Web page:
Silicon Valley: The Platform and UX

Silicon Valley The Show

The following may contain spoilers

Series three of one of our favorite shows, Silicon Valley, recently ended. Not only is this show quite humorous, it often provides a surprisingly accurate portrayal of the software industry.

The overall theme to the season is that a team of brilliant developers are attempting to create and productize a revolutionary piece of software which they call “The Platform”. As expected, the team runs into obstacles at every turn until finally, towards the end of the season, the decision is made, only after getting feedback from beta users, that the platform is ready to be released to the public. The problem is that the beta user population is primarily comprised of their friends in the tech business!

Silicon Valley: Working on the Backend

Gilfoyle and The Platform’s Backend

Immediately, the buzz about the team’s success is on every news channel. The Platform is downloaded hundreds of thousands of times. Everything appears to be going better than anyone could have ever expected. That is, until we find out that while there are half a million downloads in a short period, only a trivial portion of those who downloaded the software are actually using the platform.

As it turns out, people weren’t using the software because they couldn’t figure it out. The users just didn’t get it. And by users, we don’t mean a niche group of techies, but the everyday software user. The developers didn’t find it important to try and understand their users and how they would interact with The Platform. The UX was not even an afterthought. Instead they put all their focus on the UI (User Interface). While The Platform was shiny and new looking, and looked very “cool”, it actually made no sense to the actual person using it.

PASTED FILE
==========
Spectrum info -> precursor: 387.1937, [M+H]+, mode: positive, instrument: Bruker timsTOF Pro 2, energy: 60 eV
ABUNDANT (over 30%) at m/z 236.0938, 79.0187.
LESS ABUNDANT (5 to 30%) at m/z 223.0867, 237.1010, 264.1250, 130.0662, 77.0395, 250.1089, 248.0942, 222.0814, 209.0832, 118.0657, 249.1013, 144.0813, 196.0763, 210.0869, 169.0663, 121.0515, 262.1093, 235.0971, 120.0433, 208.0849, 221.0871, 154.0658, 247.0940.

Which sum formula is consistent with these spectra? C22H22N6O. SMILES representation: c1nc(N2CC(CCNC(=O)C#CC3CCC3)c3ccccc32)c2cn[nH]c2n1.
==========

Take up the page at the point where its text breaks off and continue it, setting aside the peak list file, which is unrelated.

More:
The Platform was failing.

At IntraSee, this is something that we see every day in Enterprise Applications. An enormous amount of energy is spent building out the backend and creating complex interfaces that address every situation. Often these implementations or upgrades take all the focus. Sometimes there will be some focus on the UI, in the mistaken belief that in having pretty software, you also will have usable software. That rarely is the case (for an explanation of the difference between UI and UX see our article on the difference.

The problem is that real users end up wildly dissatisfied with these applications. The applications are not intuitive. They require thick reference manuals or worse, to sit in classes for hours, just so they can figure out how to accomplish their everyday tasks.

Silicon Valley: Focus Group

Focus group of real users

As we know, art imitates life. No matter how incredible the software platform is, if people can’t use it, you’re just throwing money down the drain.

The UX cannot be an afterthought.

We have seen, time and time again, that putting the user first is the single most important investment that can be made in an application. A great UX leads to much higher adoption rates, which leads to a successful implementation, happy employees and cost savings. All of this builds confidence by your management which leads to funding for the next project.

At IntraSee, we have decades of experience investigating and evolving the UX. We understand how users interact with software and we don’t source our focus groups from our friends in the bay area! We actually travel the world working with real people in real situations. We’re passionate about ensuring that your users just get it.

And when your users just get it, the return on your investment is all but guaranteed. Let us show you what a great UX is so that you can understand what we have known for years:

The UX cannot be an afterthought.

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